The importance of excellent grammar and syntax
To which I reply, "What do you mean, 'WAS good' -- is it no longer available for me to read (watch)...?"
Of course, in my silly example above, the first speaker makes the comment in the past tense because the reading (or watching) experience is in his past; stated correctly, though, the speaker means, "You should read this book; it IS really good!"
Incorrect grammar, syntax, and word choice sum as a pet peeve of mine; they expose the parties of a conversation to probable misinterpretation, and consequential problems. And one reason why my posts drip with academic exactitude -- the necessity is not to slip into jargon and catch-phrases etc.
Communication skills also expose the listener or reader or viewer to propaganda, as George Orwell showed us; although, good propaganda requires excellent communication skills. Go figure.
So why this post? Note this snippet from the Wall Street Journal...
"[The] Memphis, TN hospital said Tuesday that Steve Jobs received a liver transplant there and that his prognosis was 'excellent'..."Um, what do you mean, "was excellent" -- his prognosis initially was excellent, but no longer is (excellent)? Something somehow changed for the worse? Or is your "was excellent" only a figure of speech, poor grammar and syntax?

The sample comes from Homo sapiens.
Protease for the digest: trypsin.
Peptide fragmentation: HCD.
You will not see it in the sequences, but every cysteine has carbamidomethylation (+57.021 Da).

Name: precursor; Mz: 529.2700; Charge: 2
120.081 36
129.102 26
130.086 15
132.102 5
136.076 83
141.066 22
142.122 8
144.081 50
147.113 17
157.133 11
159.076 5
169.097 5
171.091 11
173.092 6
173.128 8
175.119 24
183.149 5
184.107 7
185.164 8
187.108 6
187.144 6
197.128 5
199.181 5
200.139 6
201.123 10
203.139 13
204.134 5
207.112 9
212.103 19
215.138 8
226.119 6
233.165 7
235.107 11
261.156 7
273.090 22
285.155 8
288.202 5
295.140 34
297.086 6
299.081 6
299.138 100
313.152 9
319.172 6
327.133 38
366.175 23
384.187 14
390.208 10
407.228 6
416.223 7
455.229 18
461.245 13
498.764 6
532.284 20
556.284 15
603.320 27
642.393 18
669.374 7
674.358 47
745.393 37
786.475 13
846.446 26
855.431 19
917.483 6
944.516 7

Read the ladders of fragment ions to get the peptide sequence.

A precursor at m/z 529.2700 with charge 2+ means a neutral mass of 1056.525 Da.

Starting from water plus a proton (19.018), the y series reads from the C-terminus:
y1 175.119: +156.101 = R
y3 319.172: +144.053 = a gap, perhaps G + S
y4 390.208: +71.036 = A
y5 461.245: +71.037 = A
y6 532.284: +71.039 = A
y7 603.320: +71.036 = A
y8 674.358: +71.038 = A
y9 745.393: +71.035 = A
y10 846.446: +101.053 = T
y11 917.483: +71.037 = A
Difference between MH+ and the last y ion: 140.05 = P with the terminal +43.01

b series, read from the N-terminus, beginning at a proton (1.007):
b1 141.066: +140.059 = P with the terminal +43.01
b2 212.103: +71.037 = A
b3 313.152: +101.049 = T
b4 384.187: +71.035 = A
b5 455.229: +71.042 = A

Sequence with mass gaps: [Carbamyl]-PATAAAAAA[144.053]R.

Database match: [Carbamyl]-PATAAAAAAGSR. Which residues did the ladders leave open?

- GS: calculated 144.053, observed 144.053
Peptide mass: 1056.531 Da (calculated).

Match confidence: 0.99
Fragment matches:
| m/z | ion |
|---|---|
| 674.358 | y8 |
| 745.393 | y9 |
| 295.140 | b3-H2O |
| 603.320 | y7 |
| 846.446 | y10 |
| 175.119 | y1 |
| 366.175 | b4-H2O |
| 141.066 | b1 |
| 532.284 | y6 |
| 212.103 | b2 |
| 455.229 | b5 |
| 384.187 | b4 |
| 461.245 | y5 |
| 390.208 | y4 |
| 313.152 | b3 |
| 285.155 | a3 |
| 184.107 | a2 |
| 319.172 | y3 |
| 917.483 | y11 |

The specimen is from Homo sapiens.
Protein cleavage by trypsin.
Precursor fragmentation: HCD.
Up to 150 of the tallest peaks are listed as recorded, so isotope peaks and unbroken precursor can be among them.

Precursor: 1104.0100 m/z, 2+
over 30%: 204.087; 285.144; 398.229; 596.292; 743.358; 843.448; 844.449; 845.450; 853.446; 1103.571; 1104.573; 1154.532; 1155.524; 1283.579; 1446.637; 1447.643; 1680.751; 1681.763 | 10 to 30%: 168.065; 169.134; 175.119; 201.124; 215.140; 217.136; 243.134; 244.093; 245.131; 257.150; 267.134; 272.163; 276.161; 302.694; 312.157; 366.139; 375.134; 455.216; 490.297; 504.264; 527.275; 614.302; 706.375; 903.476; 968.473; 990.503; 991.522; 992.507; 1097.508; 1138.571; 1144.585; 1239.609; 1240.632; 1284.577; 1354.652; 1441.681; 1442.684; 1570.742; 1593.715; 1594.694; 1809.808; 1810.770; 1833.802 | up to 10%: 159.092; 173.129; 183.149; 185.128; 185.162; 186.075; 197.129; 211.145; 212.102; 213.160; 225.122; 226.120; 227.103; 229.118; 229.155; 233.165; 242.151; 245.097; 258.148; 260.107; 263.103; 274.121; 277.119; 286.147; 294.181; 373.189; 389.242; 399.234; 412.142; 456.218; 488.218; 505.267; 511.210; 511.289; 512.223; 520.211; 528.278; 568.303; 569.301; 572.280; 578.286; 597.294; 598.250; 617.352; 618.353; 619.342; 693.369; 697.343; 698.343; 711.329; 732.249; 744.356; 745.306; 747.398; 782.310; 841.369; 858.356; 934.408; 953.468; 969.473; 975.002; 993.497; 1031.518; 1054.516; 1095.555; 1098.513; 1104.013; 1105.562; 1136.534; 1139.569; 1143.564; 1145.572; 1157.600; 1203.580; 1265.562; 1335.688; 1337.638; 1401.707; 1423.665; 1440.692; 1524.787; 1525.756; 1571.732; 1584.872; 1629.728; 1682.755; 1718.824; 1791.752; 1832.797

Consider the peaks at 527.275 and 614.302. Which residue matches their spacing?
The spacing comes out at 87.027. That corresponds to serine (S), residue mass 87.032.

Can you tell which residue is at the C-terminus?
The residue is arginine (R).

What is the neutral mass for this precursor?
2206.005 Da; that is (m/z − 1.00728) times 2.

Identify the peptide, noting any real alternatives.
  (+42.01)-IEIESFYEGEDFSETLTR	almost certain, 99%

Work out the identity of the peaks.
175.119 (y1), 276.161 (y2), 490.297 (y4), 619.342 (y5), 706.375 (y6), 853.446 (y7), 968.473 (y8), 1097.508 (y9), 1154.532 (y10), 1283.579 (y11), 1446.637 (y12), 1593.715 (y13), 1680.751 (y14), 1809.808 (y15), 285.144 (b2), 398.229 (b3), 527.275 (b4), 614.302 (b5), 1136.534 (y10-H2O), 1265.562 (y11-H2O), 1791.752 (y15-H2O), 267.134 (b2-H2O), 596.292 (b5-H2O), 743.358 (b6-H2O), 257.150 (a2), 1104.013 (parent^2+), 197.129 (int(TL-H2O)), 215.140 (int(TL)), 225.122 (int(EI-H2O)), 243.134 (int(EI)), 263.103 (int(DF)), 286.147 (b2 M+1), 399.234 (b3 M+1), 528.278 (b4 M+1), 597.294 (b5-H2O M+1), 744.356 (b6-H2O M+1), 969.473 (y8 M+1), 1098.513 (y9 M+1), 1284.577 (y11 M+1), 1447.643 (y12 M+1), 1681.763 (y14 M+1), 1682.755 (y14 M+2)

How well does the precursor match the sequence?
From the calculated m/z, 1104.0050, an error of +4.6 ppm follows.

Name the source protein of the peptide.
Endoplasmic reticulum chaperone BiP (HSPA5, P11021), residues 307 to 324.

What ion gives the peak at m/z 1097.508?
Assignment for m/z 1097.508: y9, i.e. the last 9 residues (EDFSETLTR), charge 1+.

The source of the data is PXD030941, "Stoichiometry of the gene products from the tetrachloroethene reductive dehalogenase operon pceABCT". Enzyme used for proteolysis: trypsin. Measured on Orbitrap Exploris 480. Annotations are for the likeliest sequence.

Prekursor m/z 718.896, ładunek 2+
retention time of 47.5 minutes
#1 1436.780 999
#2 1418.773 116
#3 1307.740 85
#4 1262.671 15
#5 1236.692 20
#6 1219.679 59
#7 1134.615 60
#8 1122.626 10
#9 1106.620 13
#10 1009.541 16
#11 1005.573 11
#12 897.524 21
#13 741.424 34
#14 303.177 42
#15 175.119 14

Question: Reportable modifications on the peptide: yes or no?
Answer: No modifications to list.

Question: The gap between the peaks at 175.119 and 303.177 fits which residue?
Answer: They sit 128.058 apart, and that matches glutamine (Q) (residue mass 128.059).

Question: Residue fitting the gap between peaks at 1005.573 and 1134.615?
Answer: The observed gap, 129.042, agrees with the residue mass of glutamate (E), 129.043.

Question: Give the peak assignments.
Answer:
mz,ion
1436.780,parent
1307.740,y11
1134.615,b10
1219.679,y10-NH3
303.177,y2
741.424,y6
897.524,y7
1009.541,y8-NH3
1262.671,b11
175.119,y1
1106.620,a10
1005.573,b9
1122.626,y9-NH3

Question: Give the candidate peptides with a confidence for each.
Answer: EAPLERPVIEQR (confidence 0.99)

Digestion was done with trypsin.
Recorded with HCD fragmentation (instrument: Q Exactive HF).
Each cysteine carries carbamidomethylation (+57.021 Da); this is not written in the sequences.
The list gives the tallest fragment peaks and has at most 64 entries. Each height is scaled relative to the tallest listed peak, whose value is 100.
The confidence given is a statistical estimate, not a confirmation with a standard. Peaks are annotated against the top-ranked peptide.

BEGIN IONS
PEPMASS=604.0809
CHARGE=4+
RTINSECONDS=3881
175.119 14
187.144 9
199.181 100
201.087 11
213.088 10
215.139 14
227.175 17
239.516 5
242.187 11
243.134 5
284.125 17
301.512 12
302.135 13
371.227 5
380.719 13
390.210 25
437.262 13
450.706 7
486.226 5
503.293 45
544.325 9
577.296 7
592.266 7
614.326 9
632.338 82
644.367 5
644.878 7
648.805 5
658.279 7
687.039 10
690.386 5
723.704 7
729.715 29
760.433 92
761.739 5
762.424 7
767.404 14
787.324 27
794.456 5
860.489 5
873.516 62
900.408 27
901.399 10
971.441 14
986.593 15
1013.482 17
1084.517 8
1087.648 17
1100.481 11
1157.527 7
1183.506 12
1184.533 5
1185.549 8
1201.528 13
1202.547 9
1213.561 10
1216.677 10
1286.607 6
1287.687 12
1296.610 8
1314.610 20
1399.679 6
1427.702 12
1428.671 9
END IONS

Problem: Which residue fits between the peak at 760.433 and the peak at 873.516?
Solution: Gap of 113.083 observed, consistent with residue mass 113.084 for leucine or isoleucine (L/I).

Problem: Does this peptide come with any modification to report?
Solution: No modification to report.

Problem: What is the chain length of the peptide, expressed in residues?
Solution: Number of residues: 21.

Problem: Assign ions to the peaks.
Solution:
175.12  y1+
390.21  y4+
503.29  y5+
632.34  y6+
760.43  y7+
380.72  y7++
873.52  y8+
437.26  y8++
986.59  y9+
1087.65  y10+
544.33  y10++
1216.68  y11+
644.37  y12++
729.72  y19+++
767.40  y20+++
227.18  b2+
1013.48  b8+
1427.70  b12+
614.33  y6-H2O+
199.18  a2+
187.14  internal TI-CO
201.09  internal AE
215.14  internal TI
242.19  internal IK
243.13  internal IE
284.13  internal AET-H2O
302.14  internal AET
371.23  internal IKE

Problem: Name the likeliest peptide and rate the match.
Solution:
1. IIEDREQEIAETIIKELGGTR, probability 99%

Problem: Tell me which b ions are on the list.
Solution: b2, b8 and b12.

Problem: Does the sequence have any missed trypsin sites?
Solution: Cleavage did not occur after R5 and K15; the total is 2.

I suspect the answer is the latter -- I doubt the hospital spokesperson to be Machiavellian -- and yet, Apple, in its quest for corporate secrecy and privacy, especially as it regards Steve Jobs's health, can be quite Machiavellian.
Which all means that the writer is guilty of slack analysis and lazy writing, and his editor did a lousy job of editing. And that we, the readers, are no closer to the truth of Steve Jobs's health than if the hospital spokesperson said nothing, and the WSJ reported that.
-- David M Gordon / The Deipnosophist